Holocaust Denial on Trial, Trial Judgment: Electronic Edition, by Charles Gray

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Irving's response

6.8 As I have already indicated, Irving conceded, inevitably, that in the early years Hitler was a profound anti-semite, although he claimed that Goebbels's hatred for the Jews was more intense than that of Hitler. He also accepted that anti-semitism was from the outset one of the major planks of Nazi policy. However, he suggested that Hitler's anti-semitism was cynical in the sense that he adopted it as a means of getting power. Once he came to power, Hitler's anti-semitism receded. Irving pointed to occasions when Hitler had interceded on behalf of individual Jews. He even had a Jew on his staff. He retained General Milsch, a half-Jew.
6.9 In relation to the public statements on which the Defendants rely as evidence of Hitler's continuing anti-semitism after the establishment of the Third Reich, Irving stance can be summarised as follows: he accepts that on occasion Hitler used harsh language in relation to the Jews. But Hitler's concern and objective in relation to the Jewish problem was that it should be solved by their deportation and resettlement outside the Reich. I have set out in some detail at section V(viii) and elsewhere the reasons advanced by   Irving for saying that the Defendants have misinterpreted the public statements made by Hitler in relation to the Jewish question. Irving argued that his description of Hitler as "the best friend" the Jews had in the Third Reich was justified.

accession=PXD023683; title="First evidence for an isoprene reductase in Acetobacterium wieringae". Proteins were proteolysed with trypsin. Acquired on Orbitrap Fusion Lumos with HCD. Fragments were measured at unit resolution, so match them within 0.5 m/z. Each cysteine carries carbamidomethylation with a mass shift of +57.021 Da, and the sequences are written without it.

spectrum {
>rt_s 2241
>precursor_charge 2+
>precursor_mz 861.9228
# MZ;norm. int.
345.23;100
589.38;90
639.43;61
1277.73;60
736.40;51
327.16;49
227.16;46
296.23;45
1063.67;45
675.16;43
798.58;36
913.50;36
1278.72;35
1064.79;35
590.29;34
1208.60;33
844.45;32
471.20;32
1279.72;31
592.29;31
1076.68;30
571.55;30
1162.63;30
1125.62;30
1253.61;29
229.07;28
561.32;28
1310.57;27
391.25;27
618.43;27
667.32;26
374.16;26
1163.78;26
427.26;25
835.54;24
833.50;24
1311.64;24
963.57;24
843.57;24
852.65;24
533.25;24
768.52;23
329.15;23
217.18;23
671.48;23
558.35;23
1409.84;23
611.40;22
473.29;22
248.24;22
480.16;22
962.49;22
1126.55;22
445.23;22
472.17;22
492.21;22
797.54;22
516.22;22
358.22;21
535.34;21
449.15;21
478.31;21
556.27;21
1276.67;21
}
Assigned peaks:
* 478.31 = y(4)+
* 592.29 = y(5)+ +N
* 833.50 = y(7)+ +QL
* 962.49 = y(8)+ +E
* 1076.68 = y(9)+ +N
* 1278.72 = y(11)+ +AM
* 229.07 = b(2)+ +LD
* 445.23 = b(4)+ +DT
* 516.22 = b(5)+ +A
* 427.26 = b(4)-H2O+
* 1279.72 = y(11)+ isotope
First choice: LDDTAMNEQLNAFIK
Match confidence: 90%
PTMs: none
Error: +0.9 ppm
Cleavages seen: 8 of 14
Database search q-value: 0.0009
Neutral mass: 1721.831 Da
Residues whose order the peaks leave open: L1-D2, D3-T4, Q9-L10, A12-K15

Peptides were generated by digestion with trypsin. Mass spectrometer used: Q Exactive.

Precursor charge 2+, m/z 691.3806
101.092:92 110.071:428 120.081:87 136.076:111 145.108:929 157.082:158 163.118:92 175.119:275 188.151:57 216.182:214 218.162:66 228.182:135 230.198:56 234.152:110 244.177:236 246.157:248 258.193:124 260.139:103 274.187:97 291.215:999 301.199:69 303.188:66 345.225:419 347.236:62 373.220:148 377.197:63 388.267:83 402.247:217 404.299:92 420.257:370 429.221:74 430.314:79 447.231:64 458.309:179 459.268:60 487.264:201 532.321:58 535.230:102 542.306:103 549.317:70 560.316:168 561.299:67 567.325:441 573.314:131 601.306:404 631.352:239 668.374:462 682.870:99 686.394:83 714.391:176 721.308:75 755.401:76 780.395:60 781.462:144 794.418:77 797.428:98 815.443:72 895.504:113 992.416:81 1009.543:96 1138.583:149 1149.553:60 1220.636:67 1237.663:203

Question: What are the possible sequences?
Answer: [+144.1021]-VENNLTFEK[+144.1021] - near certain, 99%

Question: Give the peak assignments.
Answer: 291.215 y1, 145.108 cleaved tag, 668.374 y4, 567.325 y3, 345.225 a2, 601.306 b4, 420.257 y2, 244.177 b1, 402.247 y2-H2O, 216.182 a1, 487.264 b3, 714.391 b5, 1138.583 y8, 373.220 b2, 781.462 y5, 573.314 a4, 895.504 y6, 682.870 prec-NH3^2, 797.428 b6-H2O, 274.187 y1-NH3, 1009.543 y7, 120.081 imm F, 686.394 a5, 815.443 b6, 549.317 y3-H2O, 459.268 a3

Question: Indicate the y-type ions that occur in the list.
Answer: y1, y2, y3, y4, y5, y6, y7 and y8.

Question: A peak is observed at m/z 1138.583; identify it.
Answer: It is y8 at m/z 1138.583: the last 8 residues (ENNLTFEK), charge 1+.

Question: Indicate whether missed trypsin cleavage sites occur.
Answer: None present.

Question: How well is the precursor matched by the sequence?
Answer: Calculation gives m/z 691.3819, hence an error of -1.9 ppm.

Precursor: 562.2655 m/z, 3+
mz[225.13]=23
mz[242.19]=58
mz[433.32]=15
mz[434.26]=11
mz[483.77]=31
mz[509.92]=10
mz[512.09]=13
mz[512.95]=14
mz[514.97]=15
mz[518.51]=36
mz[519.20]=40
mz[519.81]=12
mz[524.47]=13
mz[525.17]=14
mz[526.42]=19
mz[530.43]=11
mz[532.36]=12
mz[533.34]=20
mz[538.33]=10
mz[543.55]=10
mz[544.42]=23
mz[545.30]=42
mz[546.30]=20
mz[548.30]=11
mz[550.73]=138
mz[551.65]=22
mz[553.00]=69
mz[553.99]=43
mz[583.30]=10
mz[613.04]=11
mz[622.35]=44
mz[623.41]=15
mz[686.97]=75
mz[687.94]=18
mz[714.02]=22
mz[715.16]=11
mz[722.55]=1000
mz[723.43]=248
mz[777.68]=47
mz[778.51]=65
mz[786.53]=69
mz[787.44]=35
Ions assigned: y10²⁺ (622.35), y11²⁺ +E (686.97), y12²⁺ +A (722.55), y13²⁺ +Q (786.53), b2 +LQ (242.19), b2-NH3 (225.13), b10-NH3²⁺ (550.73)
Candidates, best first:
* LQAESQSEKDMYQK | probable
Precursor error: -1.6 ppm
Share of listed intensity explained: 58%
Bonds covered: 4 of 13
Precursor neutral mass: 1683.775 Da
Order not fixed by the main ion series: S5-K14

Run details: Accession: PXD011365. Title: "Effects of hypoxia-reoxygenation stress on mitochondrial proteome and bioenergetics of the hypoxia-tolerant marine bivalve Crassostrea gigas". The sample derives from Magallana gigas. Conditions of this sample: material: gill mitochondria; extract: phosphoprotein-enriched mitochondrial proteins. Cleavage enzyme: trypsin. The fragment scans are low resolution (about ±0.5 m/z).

accessed 11 March 2013